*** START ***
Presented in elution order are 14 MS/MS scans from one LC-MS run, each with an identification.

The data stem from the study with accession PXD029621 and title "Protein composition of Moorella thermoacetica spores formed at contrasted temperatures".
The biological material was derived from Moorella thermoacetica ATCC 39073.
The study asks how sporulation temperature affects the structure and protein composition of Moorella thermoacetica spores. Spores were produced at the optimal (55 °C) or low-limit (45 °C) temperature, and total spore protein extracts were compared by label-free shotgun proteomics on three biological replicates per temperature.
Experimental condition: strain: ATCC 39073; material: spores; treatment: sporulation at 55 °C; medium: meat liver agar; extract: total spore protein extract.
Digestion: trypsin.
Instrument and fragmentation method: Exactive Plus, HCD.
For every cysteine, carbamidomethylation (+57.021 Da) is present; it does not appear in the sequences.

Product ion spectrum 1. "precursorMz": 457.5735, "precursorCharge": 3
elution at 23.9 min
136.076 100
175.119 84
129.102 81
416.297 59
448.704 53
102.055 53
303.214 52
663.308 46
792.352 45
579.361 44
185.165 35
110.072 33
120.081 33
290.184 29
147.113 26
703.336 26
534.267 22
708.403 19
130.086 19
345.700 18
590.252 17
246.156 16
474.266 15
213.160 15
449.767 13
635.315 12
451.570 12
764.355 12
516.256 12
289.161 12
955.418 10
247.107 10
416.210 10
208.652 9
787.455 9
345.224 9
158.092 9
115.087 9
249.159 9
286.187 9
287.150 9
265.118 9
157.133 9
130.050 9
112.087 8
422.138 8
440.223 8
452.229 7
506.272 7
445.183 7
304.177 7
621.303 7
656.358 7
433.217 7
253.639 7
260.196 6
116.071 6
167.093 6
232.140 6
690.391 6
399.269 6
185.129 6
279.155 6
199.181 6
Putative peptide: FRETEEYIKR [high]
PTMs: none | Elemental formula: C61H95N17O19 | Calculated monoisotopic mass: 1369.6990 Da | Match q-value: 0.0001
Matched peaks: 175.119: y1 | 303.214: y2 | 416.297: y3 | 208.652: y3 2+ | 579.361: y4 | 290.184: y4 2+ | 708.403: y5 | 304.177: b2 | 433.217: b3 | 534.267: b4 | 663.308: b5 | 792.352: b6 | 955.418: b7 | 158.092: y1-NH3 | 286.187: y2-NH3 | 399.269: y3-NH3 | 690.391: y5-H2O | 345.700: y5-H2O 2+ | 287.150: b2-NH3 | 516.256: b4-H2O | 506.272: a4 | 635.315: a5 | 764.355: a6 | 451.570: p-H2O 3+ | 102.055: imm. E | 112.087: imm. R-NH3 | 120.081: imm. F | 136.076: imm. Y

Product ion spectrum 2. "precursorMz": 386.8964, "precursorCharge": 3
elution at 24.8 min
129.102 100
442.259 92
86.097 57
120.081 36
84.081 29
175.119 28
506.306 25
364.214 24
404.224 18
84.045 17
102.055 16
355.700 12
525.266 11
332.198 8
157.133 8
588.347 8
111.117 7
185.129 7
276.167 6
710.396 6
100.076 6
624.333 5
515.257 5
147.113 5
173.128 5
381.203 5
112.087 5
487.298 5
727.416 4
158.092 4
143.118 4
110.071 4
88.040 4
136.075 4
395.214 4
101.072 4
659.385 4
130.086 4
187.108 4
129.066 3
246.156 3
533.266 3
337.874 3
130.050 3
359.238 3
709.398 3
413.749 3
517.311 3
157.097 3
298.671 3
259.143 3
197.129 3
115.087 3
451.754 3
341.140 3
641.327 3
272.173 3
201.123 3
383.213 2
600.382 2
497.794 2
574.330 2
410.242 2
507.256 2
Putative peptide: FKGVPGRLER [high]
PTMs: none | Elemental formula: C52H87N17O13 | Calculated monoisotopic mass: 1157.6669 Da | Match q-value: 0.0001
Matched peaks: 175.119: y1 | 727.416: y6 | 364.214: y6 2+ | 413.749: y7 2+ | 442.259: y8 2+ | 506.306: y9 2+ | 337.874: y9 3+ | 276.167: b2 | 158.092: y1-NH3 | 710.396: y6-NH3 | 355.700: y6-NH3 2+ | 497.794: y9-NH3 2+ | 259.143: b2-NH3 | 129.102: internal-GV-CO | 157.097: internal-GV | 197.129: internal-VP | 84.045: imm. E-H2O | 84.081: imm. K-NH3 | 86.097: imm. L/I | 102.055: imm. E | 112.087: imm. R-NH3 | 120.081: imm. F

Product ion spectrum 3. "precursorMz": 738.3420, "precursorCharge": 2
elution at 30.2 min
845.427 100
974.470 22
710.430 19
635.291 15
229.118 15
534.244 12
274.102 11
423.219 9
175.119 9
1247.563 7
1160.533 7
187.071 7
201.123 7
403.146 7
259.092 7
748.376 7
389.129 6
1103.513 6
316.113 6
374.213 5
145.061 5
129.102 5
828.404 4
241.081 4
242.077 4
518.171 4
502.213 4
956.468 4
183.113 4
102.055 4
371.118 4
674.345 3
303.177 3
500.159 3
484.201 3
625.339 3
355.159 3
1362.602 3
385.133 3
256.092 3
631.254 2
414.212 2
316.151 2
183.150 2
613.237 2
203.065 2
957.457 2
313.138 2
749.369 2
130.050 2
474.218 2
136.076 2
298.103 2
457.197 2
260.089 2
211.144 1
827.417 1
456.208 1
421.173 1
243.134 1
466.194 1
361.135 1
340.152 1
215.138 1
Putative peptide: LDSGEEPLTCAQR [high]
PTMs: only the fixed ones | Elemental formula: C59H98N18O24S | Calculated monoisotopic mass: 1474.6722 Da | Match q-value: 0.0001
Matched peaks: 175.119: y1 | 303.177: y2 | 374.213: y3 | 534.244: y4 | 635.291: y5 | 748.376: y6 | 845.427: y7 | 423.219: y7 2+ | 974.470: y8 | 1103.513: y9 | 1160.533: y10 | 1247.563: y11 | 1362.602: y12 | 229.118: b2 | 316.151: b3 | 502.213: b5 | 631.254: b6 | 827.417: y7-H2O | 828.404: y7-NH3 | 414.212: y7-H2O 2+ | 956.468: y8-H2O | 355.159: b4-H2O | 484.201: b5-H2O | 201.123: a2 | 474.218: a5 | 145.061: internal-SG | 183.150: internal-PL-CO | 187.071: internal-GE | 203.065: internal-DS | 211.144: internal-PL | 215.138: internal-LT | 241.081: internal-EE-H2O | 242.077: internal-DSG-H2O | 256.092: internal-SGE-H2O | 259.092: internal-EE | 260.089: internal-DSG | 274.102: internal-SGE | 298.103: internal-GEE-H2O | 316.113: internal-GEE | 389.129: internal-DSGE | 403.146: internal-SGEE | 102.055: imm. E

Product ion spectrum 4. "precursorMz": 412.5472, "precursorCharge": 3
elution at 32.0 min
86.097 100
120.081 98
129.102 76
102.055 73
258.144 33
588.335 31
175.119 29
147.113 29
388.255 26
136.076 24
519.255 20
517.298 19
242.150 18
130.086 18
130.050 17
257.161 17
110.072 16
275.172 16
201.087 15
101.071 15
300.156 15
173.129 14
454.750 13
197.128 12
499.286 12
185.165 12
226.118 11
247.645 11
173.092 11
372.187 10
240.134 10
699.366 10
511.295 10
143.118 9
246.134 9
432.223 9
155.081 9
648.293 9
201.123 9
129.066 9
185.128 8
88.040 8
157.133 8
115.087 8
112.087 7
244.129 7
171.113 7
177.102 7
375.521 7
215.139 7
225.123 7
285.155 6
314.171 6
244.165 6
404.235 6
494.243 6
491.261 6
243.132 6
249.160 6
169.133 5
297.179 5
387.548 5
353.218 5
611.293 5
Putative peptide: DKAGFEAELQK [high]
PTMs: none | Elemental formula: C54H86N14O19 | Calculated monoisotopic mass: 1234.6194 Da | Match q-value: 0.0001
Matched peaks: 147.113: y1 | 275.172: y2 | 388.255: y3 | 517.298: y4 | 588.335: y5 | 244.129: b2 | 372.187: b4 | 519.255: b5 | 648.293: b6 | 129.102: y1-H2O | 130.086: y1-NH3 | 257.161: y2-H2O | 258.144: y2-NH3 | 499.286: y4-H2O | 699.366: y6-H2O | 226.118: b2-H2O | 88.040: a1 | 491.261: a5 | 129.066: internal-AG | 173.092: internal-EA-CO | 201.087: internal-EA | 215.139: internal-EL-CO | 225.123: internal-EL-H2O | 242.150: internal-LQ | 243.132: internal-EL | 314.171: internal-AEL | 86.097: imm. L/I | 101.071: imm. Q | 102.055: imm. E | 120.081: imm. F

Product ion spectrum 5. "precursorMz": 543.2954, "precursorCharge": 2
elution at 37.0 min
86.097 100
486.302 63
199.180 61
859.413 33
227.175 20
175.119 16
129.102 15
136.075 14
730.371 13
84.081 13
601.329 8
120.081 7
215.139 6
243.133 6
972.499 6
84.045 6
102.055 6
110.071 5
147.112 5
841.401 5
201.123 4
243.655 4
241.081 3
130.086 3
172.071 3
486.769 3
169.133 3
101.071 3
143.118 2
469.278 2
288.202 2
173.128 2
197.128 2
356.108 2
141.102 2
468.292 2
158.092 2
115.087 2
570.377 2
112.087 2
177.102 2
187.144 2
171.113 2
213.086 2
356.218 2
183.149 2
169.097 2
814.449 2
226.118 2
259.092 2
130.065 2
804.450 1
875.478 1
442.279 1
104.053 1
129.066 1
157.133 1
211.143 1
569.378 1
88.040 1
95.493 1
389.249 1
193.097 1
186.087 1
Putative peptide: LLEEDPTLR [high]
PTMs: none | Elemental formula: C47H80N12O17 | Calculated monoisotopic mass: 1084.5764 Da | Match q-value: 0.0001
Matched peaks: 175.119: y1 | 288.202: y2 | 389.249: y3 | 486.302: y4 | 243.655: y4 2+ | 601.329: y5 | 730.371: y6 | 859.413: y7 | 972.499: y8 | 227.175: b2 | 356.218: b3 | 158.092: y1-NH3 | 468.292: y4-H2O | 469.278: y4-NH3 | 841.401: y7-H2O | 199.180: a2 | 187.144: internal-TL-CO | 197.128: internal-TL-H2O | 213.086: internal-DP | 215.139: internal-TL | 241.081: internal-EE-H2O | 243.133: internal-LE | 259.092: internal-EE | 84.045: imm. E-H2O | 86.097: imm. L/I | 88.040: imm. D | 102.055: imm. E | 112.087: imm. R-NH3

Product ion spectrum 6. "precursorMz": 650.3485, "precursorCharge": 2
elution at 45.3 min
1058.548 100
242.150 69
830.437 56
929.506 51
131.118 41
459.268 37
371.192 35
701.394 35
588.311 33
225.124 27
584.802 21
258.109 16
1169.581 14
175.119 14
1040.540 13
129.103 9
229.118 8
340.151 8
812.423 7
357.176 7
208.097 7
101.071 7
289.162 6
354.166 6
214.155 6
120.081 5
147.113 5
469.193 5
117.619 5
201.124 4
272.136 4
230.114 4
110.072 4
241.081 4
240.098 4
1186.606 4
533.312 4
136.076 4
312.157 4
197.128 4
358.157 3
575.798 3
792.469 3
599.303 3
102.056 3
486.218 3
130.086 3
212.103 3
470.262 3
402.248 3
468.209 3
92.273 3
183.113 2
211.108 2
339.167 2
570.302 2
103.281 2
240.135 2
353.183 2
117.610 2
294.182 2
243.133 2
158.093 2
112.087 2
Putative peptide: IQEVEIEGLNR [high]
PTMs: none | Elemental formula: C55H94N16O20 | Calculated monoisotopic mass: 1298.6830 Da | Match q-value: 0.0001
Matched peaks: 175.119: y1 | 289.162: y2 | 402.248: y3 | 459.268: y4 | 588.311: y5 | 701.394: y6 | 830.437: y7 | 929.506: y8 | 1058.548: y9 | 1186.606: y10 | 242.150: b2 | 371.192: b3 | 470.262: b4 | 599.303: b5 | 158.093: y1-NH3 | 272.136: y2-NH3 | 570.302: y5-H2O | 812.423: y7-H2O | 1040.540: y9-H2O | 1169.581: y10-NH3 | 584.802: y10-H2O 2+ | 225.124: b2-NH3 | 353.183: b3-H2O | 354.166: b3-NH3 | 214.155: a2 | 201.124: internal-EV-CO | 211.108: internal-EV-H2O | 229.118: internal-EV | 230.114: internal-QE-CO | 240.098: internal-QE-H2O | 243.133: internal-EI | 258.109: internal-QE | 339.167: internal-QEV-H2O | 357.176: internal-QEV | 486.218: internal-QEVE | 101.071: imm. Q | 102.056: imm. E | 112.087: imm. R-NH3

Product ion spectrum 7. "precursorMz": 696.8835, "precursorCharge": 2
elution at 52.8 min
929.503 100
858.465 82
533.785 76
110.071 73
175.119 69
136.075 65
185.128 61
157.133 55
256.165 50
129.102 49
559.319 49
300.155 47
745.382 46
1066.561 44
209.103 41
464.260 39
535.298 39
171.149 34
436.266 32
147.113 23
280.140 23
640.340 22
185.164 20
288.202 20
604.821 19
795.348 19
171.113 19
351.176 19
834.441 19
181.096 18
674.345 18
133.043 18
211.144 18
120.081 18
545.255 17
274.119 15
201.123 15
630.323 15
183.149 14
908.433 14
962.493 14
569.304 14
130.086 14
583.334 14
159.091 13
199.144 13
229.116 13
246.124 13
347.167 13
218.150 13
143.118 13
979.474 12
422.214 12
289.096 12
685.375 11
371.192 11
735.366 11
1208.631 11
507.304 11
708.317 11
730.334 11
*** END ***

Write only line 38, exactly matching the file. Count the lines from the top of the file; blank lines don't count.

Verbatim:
764.355 12